Wednesday, February 7, 2018

Real People and Pearls in the Crescent City

He reached into his pocket between spoons of etouffee and leaned over to us, showing the picture on his phone of the fish he’d caught that morning. What kind of fish is that, I asked, knowing a thing or two about the practice and the appropriate questions.

“That there is a redfish,” he said in low tone muddled with an accent, nodding and grinning in one motion. He was young and thin and had a stiff-capped baseball hat, turned to one side.

On the phone the fish was splayed out on the ground next to his boot – footwear included for scale, I assume. Then he wiped his finger on a napkin and swiped his screen, revealing an even bigger redfish next to the same boot. It was at least twice the length of the shoe, it’s white belly bulging a bit and the rest of it emitting a rusty hue beneath its long dorsal fin.

What did you catch it on, I asked. A rod he said. And I said, no, I mean what lure. So much for me knowing the right questions.

“Just a shad,” I think he said, pulling his phone back and picking up the utensil again with his free hand and digging back into his first course as we waited for ours to arrive.

It was loud and crowded in the restaurant, a dark space with neon lit signs on the walls and costumed customers at each table, and a long line out front of people waiting to get inside -- a line we skipped for the most part by having a small party and opting to sit at the bar.

And it was unlike any bar we’re used to. Instead of the makings of drinks and liquor bottles behind it, this bar was perched over sinks packed with unopened oysters where three men in black shirts and red aprons, donning gloves and wielding blunt blades, stood and shucked all night long.

The oyster shucker in front of us, named Michael, was also our waiter and our wisecracking host. He saw the exchange about the redfish between my wife and I and the other customer, and he put his knife down for a second, “You catch something today, Dee.”

The way they addressed each other breathed of familiarity, with knowing nods and grins preceding the words.

“Shore did,” Dee boasted with the subtle pride of a decent fisherman, turning the screen in Michael’s direction.

He bent over the sinks for a better view, the light from the screen illuminating his face for a moment. His brown eyes widening at the image on the phone.

“Wow-wee,” Michael exclaimed.

“You put a plate under dat and it’ll cost you twenty-two dollars,” Dee said.

“Or more than that,” Michael laughed, flashing the big bright smile we saw quite often during our brief time at the Acme Oyster House. Then, he was back to shucking.

He grabbed another black, stone-like lump from the pile in the sink, placed one angle of it down momentarily in a small, warn metal vice. Then his knife hand prodded and pried at the up-facing edge, almost instantly he popped off the top half of the shell, discarding it down a waste hole in the countertop, revealing the pale silky flesh of one of the most sought after culinary treats in the world. He then slid the knife underneath the meat, to make sure it was free from the bottom shell and placed both oyster and shell on a metal tray. Then he did it again. And again. And again, all while taking orders, fetching drinks, and greeting customers as they came in with jokes and wise comments. When one purple, green, and gold festooned woman upset about waiting in line with her party of ten came in asking for the manager, Michael flashed his smile again and said, “I’m the manager.”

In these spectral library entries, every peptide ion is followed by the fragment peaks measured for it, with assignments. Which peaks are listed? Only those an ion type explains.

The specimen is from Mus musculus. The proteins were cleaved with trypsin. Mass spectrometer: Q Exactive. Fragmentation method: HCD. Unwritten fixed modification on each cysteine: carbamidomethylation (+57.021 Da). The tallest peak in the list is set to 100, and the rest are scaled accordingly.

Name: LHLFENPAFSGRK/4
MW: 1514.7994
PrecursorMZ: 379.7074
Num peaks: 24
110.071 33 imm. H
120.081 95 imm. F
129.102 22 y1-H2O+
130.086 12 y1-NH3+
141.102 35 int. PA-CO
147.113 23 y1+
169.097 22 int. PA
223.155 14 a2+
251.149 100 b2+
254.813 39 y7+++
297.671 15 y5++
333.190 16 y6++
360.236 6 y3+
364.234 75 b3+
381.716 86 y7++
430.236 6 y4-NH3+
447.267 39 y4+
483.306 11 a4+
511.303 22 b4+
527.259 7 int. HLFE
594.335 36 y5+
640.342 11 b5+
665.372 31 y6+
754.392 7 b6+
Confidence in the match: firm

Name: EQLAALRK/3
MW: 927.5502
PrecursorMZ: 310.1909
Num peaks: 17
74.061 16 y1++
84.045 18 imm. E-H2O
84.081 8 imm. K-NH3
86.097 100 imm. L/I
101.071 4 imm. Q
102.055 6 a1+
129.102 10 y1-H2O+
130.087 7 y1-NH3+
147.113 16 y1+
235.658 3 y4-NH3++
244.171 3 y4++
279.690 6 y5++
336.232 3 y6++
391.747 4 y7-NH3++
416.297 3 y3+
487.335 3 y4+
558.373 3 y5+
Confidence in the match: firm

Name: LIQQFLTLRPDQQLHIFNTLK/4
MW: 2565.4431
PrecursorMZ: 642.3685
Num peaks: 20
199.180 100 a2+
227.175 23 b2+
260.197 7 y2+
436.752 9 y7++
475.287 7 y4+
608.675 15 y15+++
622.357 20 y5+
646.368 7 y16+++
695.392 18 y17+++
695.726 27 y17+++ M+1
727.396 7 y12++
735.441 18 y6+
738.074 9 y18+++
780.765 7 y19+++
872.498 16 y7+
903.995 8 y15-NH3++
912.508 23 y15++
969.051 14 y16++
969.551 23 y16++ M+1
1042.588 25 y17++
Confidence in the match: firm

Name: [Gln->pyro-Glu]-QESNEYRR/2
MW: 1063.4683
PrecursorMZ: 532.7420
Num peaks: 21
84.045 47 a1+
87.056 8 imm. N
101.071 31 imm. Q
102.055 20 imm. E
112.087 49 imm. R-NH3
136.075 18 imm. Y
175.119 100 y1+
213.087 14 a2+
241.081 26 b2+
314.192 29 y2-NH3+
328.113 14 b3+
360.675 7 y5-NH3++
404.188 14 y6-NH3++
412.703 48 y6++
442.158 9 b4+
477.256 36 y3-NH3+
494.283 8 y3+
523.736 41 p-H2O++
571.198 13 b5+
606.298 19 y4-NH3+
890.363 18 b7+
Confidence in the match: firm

He wasn’t the manager, he confided in us after she went back outside slightly appeased that her impatience was acknowledged. We figured he wasn’t, because of his youth and the mountain of shells before him. But, based on his skill and ease, he could’ve been.

In our brief time at the counter, eating oysters, raw and chargrilled, and crawfish ettoufee and bread, and having a few drinks, Michael shucked more oysters than we could count, several trays full and a few plates, too, as needed for those wanting to eat them raw, for which the place has been renowned for more than 100 years. The others were bound for the grill or the fryer or some other concoction. He told us he shucked close to 1500 a night, as he grabbed another giant mesh bags of the unopened shells from a crate below the counter and dumped it into the sinks, a new pile to be worked. And he’d been doing this job for four years.

The math on the number of oysters tumbled through my head, and I got lost in it for a moment. That’s a lot of years of prying and plating and playing jokes on the customers of this little restaurant with a big reputation. And, I imagine he was smiling the whole time.

As we ate and drank and watched him work, while next to us Dee ate his main course, Michael’s smile infected us. I wondered about his story and his life, and how long one could shuck oysters for a living.

We certainly enjoyed our first night out in the Big Easy, and our oyster shucker had another treat for us.

“Well, lookee here,” Michael exclaimed, after his hands and knife had worked over another, prying and gliding without pause. He tipped the opened oyster on it's side and a small pearl fell onto his hand.

He reached across the divide between us and handed it to my wife. It was small and dark, not like a pearl you see on a necklace.

Does that happen often, my wife asked.

“About once every few weeks,” Michael smiled, as he grabbed another oyster to start again.

“That’s pretty cool,” nodded Dee, just finishing a plate of twelve chargrilled.

We nodded back, as the math tumbled around in my head some more.

Pretty cool, indeed.





Here's other articles you may enjoy: Learning Lessons from a Little Boy, One Smiling Moment -- The Truth Behind an Okay Photo, and To the Lost Little Girl in DC: Watching You Find Your Mom Made My Day.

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